Public Enemies (R) *** ½
Michael Mann's killer Dillinger picture offers a big reward.
By Rene Rodriguez, The Miami Herald
Michael Mann's extraordinary Public Enemies is an unusual sort of gangster picture, a near-impressionistic recreation of the last year in the life of one of American history's most notorious bank robbers. The movie doesn't coddle to the viewer: Mann, further honing his emotionally cool aesthetic to a diamond-like hardness, doesn't trade in the conventions of biography. For those willing to invest in what he is doing, the rewards are plentiful.
Plunging into the action with no set-up, Public Enemies opens with John Dillinger's brazen orchestration of a prison break from the Indiana State Penitentiary in 1933. That sequence, shot with the same you-are-there verisimilitude Mann employs through most of the picture, gives you a quick sketch of the camaraderie and loyalty between Dillinger (Johnny Depp) and his men, his place as the unquestioned leader of the gang and the profound pain he feels whenever one of them is felled by a lawman's bullet.
Those qualities, which are further explored as the movie progresses, are mirrored by the relationship between FBI agent Melvin Purvis (Christian Bale) and his men, who are under considerable pressure by J. Edgar Hoover (Billy Crudup) to apprehend Dillinger, dead or alive. Public Enemies is essentially a chase picture, centering on Purvis' dogged pursuit of Dillinger, who proves impossible to hold onto even after he's caught.
Mann has been intrigued by the ballet between the law and the lawless throughout his career, beginning with 1981's Thief, segueing into Miami Vice and continuing with the cool-as-ice epic Heat. In Public Enemies, Mann transplants that obsession to the Depression era, drawing parallels between Dillinger's gradual alienation from organized crime, where his headline-grabbing antics and antihero popularity served little purpose, and Purvis' increasingly obsessive quest to capture him, which more than once results in less-than-sound judgment on his part.
Depp's penchant for playing oddballs has made him something of a hermetic actor, but the Dillinger role frees something inside him, the way Sean Penn seemed energized by playing Harvey Milk. Mann isn't interested in a biographical recounting of Dillinger's life: Public Enemies, based on the scrupulously researched book by Bryan Burrough, provides surprisingly few details about who the man was or what formed him.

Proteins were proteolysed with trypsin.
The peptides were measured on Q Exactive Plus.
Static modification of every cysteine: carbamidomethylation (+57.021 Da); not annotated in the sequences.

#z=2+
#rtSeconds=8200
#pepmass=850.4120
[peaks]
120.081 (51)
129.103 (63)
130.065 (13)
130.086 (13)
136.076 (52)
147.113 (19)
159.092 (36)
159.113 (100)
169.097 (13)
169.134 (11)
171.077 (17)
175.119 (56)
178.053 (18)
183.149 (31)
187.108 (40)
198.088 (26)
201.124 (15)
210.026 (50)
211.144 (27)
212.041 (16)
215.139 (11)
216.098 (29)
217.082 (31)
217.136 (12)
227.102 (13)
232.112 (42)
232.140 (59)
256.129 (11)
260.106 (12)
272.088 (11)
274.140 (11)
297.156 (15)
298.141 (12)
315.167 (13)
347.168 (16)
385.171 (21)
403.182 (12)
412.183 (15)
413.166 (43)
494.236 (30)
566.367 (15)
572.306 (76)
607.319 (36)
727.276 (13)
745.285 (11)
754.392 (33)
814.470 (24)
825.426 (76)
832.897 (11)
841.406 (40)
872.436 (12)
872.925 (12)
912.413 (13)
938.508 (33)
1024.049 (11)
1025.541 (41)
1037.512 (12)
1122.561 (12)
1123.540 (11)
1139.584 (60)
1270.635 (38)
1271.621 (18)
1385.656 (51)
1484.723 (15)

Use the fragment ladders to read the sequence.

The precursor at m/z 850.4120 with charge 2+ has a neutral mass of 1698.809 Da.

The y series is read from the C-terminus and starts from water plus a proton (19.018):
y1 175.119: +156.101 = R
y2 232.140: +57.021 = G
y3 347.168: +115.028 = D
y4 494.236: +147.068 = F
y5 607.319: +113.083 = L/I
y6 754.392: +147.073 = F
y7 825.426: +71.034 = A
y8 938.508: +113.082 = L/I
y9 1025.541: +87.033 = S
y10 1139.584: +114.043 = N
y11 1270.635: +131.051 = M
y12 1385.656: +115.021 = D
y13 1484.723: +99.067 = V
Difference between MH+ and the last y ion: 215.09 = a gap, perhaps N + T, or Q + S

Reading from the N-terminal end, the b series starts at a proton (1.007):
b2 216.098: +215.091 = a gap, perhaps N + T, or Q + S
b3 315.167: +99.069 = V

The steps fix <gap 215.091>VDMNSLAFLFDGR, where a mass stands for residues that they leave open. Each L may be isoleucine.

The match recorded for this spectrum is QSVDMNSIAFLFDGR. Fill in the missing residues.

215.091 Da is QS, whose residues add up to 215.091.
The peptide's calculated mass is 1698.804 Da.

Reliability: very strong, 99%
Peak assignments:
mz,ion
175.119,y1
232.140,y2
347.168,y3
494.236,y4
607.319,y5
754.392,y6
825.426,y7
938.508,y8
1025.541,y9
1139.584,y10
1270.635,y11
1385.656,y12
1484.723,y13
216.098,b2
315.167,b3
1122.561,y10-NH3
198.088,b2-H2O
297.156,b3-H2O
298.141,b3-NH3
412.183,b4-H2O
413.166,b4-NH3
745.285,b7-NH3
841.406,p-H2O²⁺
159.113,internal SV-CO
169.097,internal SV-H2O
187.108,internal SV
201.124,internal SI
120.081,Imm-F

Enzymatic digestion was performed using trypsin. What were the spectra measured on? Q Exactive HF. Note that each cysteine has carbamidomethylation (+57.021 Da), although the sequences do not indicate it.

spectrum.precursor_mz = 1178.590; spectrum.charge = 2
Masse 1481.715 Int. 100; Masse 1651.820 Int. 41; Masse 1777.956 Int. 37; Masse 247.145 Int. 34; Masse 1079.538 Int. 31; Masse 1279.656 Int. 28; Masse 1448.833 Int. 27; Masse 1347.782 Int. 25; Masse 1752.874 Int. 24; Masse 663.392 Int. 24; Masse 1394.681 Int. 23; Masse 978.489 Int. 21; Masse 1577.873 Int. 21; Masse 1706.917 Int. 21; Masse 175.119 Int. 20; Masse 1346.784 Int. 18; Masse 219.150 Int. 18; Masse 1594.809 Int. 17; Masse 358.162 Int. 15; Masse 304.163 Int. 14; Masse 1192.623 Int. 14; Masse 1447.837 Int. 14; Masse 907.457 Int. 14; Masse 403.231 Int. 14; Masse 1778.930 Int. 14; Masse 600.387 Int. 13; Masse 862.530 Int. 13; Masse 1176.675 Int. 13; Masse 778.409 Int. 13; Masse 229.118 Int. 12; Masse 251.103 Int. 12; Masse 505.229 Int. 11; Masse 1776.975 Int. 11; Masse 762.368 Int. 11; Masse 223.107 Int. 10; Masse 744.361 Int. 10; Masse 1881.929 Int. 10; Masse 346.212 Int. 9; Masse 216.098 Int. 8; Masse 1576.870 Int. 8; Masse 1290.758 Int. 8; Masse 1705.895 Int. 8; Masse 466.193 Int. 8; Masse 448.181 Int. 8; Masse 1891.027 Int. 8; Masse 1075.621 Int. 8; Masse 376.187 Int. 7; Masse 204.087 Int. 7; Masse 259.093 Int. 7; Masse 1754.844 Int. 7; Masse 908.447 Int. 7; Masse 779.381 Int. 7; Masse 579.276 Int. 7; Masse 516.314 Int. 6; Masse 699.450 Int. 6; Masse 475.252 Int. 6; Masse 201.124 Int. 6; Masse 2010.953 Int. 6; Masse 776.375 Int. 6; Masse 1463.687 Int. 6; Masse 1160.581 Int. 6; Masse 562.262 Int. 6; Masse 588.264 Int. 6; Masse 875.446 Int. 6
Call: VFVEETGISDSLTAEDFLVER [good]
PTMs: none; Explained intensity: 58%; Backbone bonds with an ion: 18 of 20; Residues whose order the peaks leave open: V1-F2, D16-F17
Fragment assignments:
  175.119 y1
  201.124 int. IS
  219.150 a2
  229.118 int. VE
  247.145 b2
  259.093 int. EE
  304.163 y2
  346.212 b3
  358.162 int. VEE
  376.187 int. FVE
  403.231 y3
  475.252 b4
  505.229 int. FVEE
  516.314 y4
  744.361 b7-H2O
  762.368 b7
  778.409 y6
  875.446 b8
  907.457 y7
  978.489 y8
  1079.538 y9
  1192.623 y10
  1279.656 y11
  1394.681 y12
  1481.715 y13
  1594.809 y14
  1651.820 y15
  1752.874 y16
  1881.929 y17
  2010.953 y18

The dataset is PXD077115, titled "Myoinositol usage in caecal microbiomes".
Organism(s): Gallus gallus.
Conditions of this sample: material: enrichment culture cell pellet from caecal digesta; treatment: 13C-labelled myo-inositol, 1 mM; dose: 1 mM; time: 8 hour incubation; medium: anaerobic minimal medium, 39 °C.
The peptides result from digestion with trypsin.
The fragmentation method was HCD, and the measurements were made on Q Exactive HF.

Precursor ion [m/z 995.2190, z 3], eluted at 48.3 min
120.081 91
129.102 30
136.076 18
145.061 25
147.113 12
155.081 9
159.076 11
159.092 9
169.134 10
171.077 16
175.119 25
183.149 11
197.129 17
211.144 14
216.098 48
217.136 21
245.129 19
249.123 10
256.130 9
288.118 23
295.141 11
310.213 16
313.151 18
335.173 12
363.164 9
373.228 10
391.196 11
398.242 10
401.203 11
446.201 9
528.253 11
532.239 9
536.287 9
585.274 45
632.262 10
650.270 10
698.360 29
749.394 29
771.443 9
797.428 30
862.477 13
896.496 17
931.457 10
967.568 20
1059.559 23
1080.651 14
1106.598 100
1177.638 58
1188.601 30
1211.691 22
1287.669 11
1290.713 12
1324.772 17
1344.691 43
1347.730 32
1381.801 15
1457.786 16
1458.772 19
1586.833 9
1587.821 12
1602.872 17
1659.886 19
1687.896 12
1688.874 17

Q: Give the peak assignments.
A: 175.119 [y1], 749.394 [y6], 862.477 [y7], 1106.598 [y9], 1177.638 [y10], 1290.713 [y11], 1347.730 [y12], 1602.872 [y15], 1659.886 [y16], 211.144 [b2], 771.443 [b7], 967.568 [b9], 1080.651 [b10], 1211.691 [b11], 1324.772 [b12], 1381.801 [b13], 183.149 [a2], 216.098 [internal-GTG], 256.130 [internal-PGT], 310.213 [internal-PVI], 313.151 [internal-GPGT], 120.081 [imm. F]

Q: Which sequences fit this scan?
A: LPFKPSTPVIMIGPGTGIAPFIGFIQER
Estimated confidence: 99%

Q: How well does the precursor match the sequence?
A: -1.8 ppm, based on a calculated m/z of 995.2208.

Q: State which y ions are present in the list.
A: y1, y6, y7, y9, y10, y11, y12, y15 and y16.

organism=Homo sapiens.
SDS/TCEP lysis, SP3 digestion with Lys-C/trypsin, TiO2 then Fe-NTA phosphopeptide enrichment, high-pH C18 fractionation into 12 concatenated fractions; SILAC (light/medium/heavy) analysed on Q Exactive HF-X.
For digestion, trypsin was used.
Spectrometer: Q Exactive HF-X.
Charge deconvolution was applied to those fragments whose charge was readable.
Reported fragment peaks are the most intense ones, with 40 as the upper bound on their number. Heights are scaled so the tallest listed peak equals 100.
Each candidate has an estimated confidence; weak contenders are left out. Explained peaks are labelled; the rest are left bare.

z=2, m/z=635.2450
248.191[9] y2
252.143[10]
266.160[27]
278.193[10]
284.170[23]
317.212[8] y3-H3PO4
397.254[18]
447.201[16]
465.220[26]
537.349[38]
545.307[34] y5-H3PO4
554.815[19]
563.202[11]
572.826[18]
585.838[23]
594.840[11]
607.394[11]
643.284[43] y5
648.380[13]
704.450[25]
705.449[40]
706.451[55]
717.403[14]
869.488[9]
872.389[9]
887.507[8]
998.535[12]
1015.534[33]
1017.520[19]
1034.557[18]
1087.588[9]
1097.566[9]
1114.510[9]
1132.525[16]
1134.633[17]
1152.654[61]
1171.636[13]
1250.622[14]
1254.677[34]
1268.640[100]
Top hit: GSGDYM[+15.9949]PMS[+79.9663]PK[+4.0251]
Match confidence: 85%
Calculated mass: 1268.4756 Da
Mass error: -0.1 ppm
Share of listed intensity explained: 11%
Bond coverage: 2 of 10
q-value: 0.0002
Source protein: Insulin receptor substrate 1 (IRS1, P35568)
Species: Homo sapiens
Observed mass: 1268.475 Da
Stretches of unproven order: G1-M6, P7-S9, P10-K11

Instead, Mann is interested in burrowing deep inside Dillinger's psyche, primarily through the criminal's relationship with Billie Frechette (Marion Cotillard), a coat-check girl who wins his heart at first sight. Their romance, which initially seems manufactured and improbable, gradually becomes the heart of Public Enemies, revealing the sincere passion lurking under Dillinger's bad-boy persona.
Depp's natural charisma is invaluable to the movie, and humanizes Dillinger by showing the ordinary man behind the extraordinary facade. By comparison, Bale's performance as Purvis is more limited, relegating the character to the cliché of incorruptible, unrelenting sheriff. But if the movie is emotionally lopsided in Dillinger's favor, Mann is careful not to sway the audience's sympathies too strongly in his direction by showing us the trail of bodies left in his gang's wake.
Every death in Public Enemies -- and there are a lot of them -- stings. Mann's emphasis on the value of human life adds a layer of suspense and excitement to the film's plentiful action sequences, the best of which is the FBI's raid on the Little Bohemia Lodge in Wisconsin where Dillinger was holed up. The sequence, which marries the immediacy of Mann's high-definition digital photography with the connection the audience has built to the characters, is a hair-raiser, worthy of comparison to the bank heist from Heat (still Mann's finest hour as a choreographer of shoot-'em-up action).
If, by the end of Public Enemies, you have more questions than answers as to who John Dillinger was, the movie, along with Depp's tricky, elusive performance, leaves you feeling as if you had met him in the flesh. For all its genre trappings (the tommy guns everyone wields are as cool as the light sabers from Star Wars), Public Enemies is ultimately more of a character study than a rat-tat-tat action picture, a first-hand account of what it felt like to live moment-to-moment as Public Enemy No. 1, never thinking about tomorrow because that would mean dwelling on the inevitable.
Cast: Johnny Depp, Christian Bale, Marion Cotillard, Jason Clarke, Rory Cochrane, Billy Crudup, Stephen Dorff, Stephen Lang.
Director: Michael Mann.
Screenwriters: Ronan Bennett, Michael Mann, Ann Biderman. Based on the book by Bryan Burrough.
Producers: Kevin Misher, Michael Mann.
A Universal Pictures release. Running time: 140 minutes. Vulgar language, violence, gore, sexual situations, adult themes.